Freakonomics Looks At Saudi Sportswashing And LIV

Freakonomics Looks At Saudi Sportswashing And LIV

Saudi funding of the Greg Norman fronted LIV Golf has been described by some critics as “sportswashing” — an effort by a government to distract from its bad behavior by sponsoring major sporting events.

Sportswashing is a variation of the old Roman strategy of staging gladiatorial games and races at the hippodrome to appease the turbulent masses.

Bread and Circuses, updated for the modern age.

In the latest episode of the Freakonomics podcast, Stephen Dubner and guests Professor Victor Matheson, Brandel Chamblee, Alan Shipnuck, Karen Crouse and Bomani Jone take a look at the Saudi golf league’s sportswashing efforts. They also examine past efforts by Russia, China, Azerbaijan and Nazi Germany.

The Freakonomics podcast is an outgrowth of the bestselling Freakonomics books, which look at topics such as cheating in sports, drug dealing, education and even the naming of children through an economic lens.

“Sportswashing” is a derivative of “whitewashing,” which originally referred to using white paint to cover up dark spots on walls. The White House, for example, is whitewashed to cover burn marks from the War of 1812. It wasn’t originally white. Mark Twain’s Tom Sawyer famously tricks his friends into helping him whitewash a fence.

In modern times, the term has more commonly meant to cover up a scandal or criminal behavior.

That’s the sense in which sportwashing is used.

Chamblee minces no words when talking about the Saudi backed LIV Golf.

CHAMBLEE: It is, at least in my view, an attempt to manipulate the market with an economy of corruption where they pay lavish sums of money to get the world to look at what they’re doing as reform, all the while Saudi Arabia is experiencing the worst period of repression in modern history.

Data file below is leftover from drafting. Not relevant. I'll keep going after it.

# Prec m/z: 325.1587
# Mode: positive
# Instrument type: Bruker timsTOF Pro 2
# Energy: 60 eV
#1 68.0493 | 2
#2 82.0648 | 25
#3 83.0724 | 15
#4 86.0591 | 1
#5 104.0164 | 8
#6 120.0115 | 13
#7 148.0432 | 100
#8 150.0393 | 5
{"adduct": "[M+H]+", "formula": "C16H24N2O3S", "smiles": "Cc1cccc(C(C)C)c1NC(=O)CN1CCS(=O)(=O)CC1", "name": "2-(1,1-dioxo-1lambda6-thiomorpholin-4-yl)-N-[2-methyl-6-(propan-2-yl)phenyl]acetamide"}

Brandel Chamblee on the Freakonomics Radio podcast

Chamblee argues that in participating, far from declaring their independence as private contractors, the LIV players have become subservient to Saudi oil money.

The minute they take that money from LIV Golf, they are now dependent upon and subservient to M.B.S. and his thugs. They lose their image, their legacy, because their talents and fame are now being exploited by a government seeking to hide their atrocities. And to whatever extent this country, Saudi Arabia, can hide and euphemize its atrocities, you are in some way ensuring that those atrocities will continue. It’s blood money all the way. When golfers say that this is not political — they couldn’t be more wrong. Sports and politics are in a relationship. They’re having an affair, so to speak. And their illegitimate child is sportswashing. 

Brandel Chamblee on the Freakonomics Radio podcast.

Shipnuck, whose book, Phil, put him at the center of the Saudi controversy takes a slightly more nuanced approach, pointing out issues the PGA TOUR has faced that may have resulted in star player unrest, such as demanding a higher share of TOUR revenues and lack of TOUR transparency.

Still, he also calls LIV Golf “sportwashing.”

The Saudis have been engaged in sportswashing for a very long time. Formula 1, through snooker tournaments, pretty much any sport they can get their hands on. And what’s particularly attractive about golf is they don’t have to woo an entire league. It’s just one player at a time.

There’s been an outcry about it because we all know about the Saudi atrocities, and they supplied 15 of the 19 9/11 hijackers, and the assassination of Jamal Khashoggi. And when the players go over there, there’s a very standard script they stick to, which is “I’m not a politician. I’m just a golfer.” Or, “I’m just here to try and grow the game.

Alan Shipnuck on the Freakonomics Radio podcast

Meanwhile, New York Times golf writer Karen Crouse thinks the PGA TOUR and its supporters are faking outrage at some level:

I’m not condoning the Saudi regime. There’s no defending it. But \\ any rogue tour poses an existential threat to the P.G.A. Tour, which has basically a monopoly. The cynic in me thinks that the P.G.A. Tour is making a big deal about where this money is coming from to deflect attention from the fact that this is a really interesting idea, that if it was being funded in any other way, people would be quite excited about.

Karen Crouse on the Freakonomics Radio Podcast

There’s a lot more in the Freakonomics Radio podcast on Sportswashing. Give it a listen.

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